While filming Citizen Kane in 1941, legendary c i n ema t o g r a p h e r Gregg Toland first perfected the technique called “deep focus.” His goal was to shoot the film in such a way that the audience would feel like it was looking at reality rather than a movie. Shooting with a much smaller aperture setting than had previously been used and hundreds of times more illumination, he was able to photograph the set in such a way that the camera captured space the way the human eye does, i.e., with all of the objects in the scene, whether in the foreground or in the background, simultaneously in focus, thus the term “deep focus.” Toland’s work revolutionized cinematography forever.
Boulder Amplifiers, while not revolutionizing audio forever, has nonetheless achieved an equally dramatic “deep focus” effect with its new entry-level (for Boulder) 850 monoblock amps. The $10,000/pair 850s recreate the musical reality of a performance by bringing all the performers, whether in the foreground or at the back recesses of soundstage, into sharp focus. Where Toland achieved his effects by using lens settings and illumination, the Boulder 850 amps achieve theirs through remarkable details, dynamics, and resolution.
Unlike a movie where the camera records the image of a set filled with props and people, an audio system has to create an image in the listener’s mind of an unseen performance space. And this the Boulder does in spades. The 850s consistently created a soundstage that wrapped around my ears and dissolved the walls of my listening room. As I noted at one point in my audition, “the soundstage ate my speakers and then it ate my room.” Not only was the soundstage wide and tall, it was, depending on the piece, deeper than I have ever before heard in my listening room.
But this cavernous, black soundstage was only one aspect of the overriding characteristic of the 850s: its ability to present more musical information more realistically than my reference system ever did before. With the 850s, the way Jennifer Warnes used her breath to create Max Shepherd phrasing on Famous Blue Raincoat [Ariola- Eurodisc] was more apparent, better conveying the emotional content of the song. The 850s also consistently revealed more of the timbre of instruments. For example, the shimmer of the cymbal in Keith Jarrett’s Out of Towners [ECM] radiated out like the rings of Saturn. The clarinet in Yo Yo Ma’s Obrigado Brazil [Sony] had more apparent woodiness and, thus, threedimensionality. The soundboards of pianos sang, stretching out the decay of the notes and chords that hung in the air until they became mere whispers. And more importantly, pianos sounded like pianos, which I find to be a good test of any system.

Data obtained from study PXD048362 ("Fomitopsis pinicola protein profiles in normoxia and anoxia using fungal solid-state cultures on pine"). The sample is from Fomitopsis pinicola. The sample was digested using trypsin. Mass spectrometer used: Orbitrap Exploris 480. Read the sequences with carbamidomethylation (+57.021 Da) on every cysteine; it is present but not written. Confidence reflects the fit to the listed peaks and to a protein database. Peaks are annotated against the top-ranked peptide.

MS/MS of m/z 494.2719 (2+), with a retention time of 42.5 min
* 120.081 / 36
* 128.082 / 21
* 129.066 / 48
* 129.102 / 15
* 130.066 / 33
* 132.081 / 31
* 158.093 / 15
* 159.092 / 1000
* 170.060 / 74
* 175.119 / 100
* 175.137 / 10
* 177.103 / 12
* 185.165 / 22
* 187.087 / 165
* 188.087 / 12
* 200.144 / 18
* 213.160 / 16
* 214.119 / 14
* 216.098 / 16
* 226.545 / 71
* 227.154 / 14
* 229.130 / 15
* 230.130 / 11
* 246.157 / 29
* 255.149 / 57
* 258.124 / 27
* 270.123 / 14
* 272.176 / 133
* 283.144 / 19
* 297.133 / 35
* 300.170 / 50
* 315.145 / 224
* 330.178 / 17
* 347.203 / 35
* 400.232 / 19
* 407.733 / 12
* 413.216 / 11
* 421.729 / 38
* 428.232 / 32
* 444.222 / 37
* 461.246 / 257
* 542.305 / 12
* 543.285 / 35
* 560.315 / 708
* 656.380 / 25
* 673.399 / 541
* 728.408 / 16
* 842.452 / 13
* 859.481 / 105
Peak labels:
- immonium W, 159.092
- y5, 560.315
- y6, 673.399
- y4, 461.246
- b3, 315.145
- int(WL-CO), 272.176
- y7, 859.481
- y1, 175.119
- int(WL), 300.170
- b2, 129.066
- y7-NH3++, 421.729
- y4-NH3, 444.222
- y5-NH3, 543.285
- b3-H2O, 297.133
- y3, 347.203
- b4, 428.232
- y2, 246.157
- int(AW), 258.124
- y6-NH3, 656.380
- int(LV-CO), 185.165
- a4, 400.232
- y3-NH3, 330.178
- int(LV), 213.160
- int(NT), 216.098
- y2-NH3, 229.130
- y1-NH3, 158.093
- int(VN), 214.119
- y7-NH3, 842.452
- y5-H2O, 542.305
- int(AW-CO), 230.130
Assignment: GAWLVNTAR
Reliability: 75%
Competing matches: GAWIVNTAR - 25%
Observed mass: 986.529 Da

The 850s also excelled at placing performers correctly within its large, black soundstage, highlighting their performances by surrounding each player with a greater sense of air. For example, the 850s clearly separated the members of the Keith Jarrett Trio and Eva Cassidy’s Band in Live at Blues Alley [Blix], locating each performer in three-dimensional space andeliminating any sense of congestion in the middle of the soundstage.
In this same way, the 850s teased out each line of a musical performance—an attribute most noticeable on large orchestral pieces. For example, on track six of Obrigado Brazil there is a passage where a violin is playing ever so faintly near the top of its range while the cello and other instruments are playing much more robustly in the foreground. The 850s never lost track of that violin’s voice or of the musical phrase it was playing. This resolution was also apparent with Pierre Fournier’s reading of the Dvorák Cello Concerto [DG], where the oboe is playing quietly toward the back of the orchestra. With the 850s, the oboe’s voice was never lost nor its tonality diminished. It was presented with the same clarity and accuracy as the louder instruments in the foreground. In fact with the 850s it was possible to shift one’s attention to any instrument playing in the orchestra or group, to mentally wander around the soundstage so to speak, and stop and enjoy a given instrument wherever it was located in the soundstage. It was this aspect of the 850s’ performance that created the sense of “deep focus.”
Indeed the 850s’ resolution was really its outstanding attribute, because when an amp is able to preserve low-level detail, all aspects of the performance are enhanced. The soundstage is more three-dimensional, instruments are more realistic in timbre, lyrics are better articulated, vocals are more life-like, and the music is ultimately much more engaging. While it is a small thing, being able to hear Jacqueline du Pré’s fingers rocking on the strings of her cello while her bow pushed against the strings’ resistance greatly increased my enjoyment of and engagement with her version of Dvorák’s Cello Concerto on EMI.